Robotization will lead to a surge in income inequality worldwide, hurl more people into poverty and make the rich a lot richer than ever before.

More ominously for humans, however, is that over 20 million manufacturing jobs will be lost to robots by 2030. Those jobs aren’t coming back ever, and projections that robotization will boost global GDP growth by 5.3 percent are scant consolation for the millions of poor people and those who would be fired from their jobs.

These dire scenarios for human workers will begin to be felt by the 2030s, according to a new study by Oxford Economics.

By 2030, robotization will lead to the loss of more than 1.5 million jobs in the United States. China will see over 11 million jobs vanish while member states of the European Union will lose almost 2 million jobs because of automation.

The study analyzed long-term trends leading towards robotization or the added automation in the workplace. Right now, the number of robots in use worldwide has increased threefold over the past two decades to 2.25 million. More than 14 million of these machines will be working in China within the next 11 years.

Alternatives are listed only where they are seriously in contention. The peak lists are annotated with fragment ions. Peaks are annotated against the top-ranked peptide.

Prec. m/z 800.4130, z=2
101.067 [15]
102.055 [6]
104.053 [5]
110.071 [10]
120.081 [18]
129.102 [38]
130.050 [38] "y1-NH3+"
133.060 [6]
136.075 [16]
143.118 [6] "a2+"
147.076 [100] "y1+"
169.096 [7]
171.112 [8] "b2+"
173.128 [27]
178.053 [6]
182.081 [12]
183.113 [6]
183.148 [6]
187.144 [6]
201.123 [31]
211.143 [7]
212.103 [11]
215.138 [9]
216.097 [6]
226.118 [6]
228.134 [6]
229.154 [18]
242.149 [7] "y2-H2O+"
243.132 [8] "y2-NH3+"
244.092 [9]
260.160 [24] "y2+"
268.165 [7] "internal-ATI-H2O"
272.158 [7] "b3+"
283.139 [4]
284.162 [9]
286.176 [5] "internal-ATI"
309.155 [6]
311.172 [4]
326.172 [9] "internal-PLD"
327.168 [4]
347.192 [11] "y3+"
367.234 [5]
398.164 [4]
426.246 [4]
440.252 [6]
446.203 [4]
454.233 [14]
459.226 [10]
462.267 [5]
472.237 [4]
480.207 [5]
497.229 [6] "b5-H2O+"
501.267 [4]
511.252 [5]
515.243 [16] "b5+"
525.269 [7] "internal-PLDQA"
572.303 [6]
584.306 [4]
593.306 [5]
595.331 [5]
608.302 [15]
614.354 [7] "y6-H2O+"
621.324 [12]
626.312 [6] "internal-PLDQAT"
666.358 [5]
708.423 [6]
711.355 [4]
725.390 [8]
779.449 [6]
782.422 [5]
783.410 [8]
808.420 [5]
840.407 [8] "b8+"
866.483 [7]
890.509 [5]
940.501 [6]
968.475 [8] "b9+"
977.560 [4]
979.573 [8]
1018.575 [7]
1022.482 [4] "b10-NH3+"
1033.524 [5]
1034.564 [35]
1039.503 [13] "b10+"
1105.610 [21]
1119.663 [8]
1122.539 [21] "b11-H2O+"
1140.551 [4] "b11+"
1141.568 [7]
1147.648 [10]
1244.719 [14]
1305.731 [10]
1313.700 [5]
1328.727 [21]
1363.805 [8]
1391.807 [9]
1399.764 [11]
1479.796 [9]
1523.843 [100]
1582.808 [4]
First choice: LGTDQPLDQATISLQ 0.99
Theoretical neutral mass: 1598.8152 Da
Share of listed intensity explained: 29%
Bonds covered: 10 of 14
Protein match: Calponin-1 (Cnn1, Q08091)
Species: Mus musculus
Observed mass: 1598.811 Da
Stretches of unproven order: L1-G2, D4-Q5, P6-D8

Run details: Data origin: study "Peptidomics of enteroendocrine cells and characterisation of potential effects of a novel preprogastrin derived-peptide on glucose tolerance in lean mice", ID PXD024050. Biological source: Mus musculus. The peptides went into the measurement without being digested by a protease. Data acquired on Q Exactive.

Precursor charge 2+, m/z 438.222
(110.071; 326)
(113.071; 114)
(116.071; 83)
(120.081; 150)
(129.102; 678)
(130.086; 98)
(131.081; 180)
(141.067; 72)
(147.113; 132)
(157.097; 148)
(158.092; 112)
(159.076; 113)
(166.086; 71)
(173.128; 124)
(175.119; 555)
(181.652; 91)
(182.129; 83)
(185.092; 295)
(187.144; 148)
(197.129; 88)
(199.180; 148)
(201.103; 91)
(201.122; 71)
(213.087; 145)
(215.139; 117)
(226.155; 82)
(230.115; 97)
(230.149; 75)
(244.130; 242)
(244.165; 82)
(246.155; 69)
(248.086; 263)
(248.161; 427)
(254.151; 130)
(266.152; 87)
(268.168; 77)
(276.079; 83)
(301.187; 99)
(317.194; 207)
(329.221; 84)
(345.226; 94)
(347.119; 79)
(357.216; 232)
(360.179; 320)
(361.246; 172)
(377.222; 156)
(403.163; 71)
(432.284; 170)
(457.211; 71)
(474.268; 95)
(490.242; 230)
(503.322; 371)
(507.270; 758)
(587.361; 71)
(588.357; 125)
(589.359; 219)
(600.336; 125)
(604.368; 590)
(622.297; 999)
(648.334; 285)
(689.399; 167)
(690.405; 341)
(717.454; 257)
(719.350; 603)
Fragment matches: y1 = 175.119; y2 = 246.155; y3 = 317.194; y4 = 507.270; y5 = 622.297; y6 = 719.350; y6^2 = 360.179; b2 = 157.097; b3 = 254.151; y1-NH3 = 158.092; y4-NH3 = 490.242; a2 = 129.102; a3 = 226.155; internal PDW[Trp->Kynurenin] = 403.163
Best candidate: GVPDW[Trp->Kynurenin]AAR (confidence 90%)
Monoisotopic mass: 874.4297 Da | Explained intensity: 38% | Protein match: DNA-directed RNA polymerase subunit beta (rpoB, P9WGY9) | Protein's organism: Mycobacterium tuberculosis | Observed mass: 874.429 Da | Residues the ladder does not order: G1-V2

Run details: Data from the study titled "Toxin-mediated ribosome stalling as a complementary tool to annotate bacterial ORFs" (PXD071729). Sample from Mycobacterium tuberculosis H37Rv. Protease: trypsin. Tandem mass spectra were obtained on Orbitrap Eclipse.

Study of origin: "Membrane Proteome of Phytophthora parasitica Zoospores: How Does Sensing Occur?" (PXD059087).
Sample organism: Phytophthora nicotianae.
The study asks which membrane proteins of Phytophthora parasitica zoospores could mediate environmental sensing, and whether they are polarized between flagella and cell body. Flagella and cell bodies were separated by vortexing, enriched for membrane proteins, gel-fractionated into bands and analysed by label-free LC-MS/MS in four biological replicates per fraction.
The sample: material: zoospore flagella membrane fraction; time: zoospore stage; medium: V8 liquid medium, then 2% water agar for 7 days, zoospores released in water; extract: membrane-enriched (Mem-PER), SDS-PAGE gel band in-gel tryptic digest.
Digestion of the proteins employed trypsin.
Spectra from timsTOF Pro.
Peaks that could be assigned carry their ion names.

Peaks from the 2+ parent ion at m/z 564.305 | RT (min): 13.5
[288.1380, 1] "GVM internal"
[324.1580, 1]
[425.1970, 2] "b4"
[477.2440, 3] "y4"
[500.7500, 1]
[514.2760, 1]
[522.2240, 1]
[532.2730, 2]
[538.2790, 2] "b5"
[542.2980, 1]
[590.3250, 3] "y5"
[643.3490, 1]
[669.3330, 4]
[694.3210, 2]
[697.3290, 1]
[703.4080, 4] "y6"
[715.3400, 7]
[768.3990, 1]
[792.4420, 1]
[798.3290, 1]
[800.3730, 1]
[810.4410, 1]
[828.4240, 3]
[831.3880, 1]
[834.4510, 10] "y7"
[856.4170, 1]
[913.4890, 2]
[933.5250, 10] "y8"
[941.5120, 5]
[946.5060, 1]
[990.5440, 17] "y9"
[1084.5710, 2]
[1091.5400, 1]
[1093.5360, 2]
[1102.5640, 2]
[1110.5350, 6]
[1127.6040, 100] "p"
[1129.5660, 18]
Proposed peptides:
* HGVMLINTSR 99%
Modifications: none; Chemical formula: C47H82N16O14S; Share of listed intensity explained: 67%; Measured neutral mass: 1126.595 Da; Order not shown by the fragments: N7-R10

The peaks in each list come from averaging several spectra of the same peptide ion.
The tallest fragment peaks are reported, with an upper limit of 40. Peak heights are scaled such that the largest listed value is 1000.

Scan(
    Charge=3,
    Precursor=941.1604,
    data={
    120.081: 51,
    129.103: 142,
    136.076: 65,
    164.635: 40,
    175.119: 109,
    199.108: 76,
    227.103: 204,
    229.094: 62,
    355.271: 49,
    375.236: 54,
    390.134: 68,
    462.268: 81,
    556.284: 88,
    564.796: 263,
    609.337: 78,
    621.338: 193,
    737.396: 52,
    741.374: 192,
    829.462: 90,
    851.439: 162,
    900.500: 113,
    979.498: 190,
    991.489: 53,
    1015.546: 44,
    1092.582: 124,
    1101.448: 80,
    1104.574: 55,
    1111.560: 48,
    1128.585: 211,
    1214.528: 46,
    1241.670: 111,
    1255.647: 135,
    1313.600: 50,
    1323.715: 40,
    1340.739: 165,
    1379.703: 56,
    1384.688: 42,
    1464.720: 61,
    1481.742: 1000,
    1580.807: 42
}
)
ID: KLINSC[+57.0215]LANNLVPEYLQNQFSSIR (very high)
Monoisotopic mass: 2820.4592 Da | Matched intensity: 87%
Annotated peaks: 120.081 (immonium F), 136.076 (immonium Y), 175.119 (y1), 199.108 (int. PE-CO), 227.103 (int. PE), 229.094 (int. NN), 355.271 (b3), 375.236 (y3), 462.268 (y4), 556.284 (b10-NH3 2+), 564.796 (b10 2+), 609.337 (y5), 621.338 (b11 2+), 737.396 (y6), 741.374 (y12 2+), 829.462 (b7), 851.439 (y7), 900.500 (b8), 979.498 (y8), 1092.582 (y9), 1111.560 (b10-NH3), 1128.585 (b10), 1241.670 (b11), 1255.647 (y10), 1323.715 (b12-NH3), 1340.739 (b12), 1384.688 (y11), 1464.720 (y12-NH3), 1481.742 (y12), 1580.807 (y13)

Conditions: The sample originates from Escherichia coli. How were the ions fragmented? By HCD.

The pace of robotization has more than doubled, said the report. The number of robots installed in workplaces over the past four years is the same as the number installed over the previous eight years.

New recruit "Pepper" the robot, a humanoid robot designed to welcome and take care of visitors and patients, holds the hand of a new born baby next to his mother at AZ Damiaan hospital in Ostend, Belgium June 16, 2016. Reuters/Francois Lenoir

This is bad news for humans, especially those in China with its fast-aging population and shrinking birth rate. One in three robots worldwide is now installed in China.

“As a result of robotization, tens of millions of jobs will be lost, especially in poorer local economies that rely on lower-skilled workers,” said the study. “This will therefore translate to an increase in income inequality.”

The report said boosting robotization to 30 percent more than the baseline forecast might lead to a 5.3 percent boost in global GDP by 2030. Researchers said this jump will be equal to adding an extra $4.9 trillion per year to the global economy by 2030 but will do nothing to mitigate growing income inequality.